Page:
It’s beginning to look a little like Christmas!

It’s snowing at!  To show it off, I’ve gone to the black background for a little while.

In Alexandria, VA, it’s a bit dreary and is spritzing off and on.  This is important because I finally “renewed” my driver’s license.  Which means a picture.  I told the fellow who took it that my last 2 pictures were quite good (I’m not photogenic), so the pressure was on.  He said it turned out good, but I haven’t seen it yet, so the jury’s still out.  (VA no longer issues drivers’ licenses in person.)  It will likely be quite a shock since I got my hair cut yesterday, and even more color was cut off.  It’s really light.  Maybe I’ll just pretend it’s platinum blond.

To celebrate, I made my yearly trek to the liquor store for my yearly bottle of  scotch—Johnny Walker Red.  I’m secure enough in my scotch drinking that I don’t have to pretend to prefer single malt.  Besides, it’s a much more Christmasy color.  The store also had Old Overholt, which I was tempted to buy just for the name.  But I resisted.

And since it was a soup kind of day, I stopped at Panera for lunch—”grown-up” grilled cheese and tomato soup.  To quote Sam Winchester in the case of the meadowsweet Christmas wreath, “It was yummy.”


Childhood Revisited

My Earliest Memory

And how appropriate for the season!

A permanent traumas was averted

Entertaining guests. Permanent trauma averted.

Harken back to a slower, quieter time:  the mid-20th century, an age without digital cameras, when it took a few months to fill up the roll of film and get it developed.

Christmas day:  One 3½-year-old went to bed the night before, thinking of Santa Claus on his rounds, and worried she wouldn’t be able to sleep for all the excitement.

But I did fall asleep, which made the night pass more quickly.

As usual, I was the first one awake Christmas morning.  But I had orders not to go downstairs until my parents and older brother woke up.  It’s amazing that such an unruly, difficult child would obey.  But Christmas was special, and waiting just prolonged the happiness.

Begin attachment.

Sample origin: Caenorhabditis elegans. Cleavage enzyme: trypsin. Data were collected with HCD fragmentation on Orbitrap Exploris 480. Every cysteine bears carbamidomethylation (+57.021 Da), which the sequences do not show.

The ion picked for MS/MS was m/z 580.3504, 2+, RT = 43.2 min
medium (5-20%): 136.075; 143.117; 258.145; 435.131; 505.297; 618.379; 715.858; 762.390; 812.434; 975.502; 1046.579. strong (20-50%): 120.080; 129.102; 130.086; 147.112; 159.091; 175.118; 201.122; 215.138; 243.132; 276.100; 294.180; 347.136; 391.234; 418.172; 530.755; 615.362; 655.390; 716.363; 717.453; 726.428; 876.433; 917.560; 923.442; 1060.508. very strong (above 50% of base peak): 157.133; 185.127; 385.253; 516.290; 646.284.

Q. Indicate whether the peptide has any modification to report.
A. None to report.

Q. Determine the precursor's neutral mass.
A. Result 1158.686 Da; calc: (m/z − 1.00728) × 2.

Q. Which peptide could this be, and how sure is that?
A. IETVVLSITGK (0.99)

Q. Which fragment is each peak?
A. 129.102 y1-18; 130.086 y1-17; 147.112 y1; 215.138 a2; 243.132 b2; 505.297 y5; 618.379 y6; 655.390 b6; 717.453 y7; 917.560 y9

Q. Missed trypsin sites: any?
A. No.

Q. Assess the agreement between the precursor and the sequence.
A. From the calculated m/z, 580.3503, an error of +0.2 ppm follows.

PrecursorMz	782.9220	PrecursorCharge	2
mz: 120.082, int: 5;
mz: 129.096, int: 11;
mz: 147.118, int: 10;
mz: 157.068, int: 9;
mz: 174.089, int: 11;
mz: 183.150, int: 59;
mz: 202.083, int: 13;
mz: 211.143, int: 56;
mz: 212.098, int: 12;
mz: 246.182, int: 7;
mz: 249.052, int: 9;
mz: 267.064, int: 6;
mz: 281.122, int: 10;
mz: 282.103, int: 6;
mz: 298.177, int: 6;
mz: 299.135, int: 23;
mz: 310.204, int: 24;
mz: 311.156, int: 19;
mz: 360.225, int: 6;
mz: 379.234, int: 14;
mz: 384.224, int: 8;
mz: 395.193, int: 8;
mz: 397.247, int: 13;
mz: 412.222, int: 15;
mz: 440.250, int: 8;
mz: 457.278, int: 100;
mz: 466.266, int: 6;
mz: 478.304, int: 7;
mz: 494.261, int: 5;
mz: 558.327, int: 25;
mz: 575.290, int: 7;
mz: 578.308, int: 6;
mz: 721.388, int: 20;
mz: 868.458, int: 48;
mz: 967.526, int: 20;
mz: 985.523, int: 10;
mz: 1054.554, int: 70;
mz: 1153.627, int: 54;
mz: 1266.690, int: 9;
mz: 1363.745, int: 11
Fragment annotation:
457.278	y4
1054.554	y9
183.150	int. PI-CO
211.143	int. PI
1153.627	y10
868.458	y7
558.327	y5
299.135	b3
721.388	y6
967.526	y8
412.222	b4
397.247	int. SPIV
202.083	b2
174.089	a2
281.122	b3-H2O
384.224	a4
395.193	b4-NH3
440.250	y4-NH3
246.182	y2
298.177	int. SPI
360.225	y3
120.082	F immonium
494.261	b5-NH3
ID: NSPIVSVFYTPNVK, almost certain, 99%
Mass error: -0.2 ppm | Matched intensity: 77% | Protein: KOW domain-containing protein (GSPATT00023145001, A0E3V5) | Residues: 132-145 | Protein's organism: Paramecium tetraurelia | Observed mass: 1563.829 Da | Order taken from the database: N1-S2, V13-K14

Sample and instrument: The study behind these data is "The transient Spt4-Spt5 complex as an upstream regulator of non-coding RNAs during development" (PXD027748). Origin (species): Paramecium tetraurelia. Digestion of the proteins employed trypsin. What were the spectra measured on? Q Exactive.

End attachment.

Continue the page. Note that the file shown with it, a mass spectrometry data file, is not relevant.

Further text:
When the time finally came, we rambled down the stairs.  The (colored) lights were twinkling on the Christmas tree, and several presents which hadn’t been there the night before beckoned us.  My mother put on a pot of coffee for the grown-ups, but we kids didn’t need any additional stimulation.

One medium-sized box was the last to be opened—a Jack in the Box!  I put my face close to the lid and turned the handle.  A familiar tune played.

All around the Mulberry Bush
The monkey chased the weasel.
The monkey thought it was all in fun.

It’s the devil!  Right in my face! 

…goes the weasel.

It scared the living daylights out of me!  I began to sob and continued for an indeterminate amount of time.

Eventually I calmed down and took a closer look.  It wasn’t the devil, it was a clown.  In my defense, though, it was a pretty ugly clown.  And a little scary, especially when one’s face was just a couple inches away.

Turns out it was a pretty good present.  I played with it for hours that day.  Not too many months later, the clown’s felt hat had been torn off, but the music still played, and the clown still popped out on cue.  It continued to entertain me for a very long time.

When I look back, I’m always amazed that, even at that young age, I knew about God and the devil, and the true Christian meaning of Christmas.  It’s something we tend to forget in this modern era of materialism and over-commercialism.

[This post was written in response to a prompt from your friends at’s Daily Post.]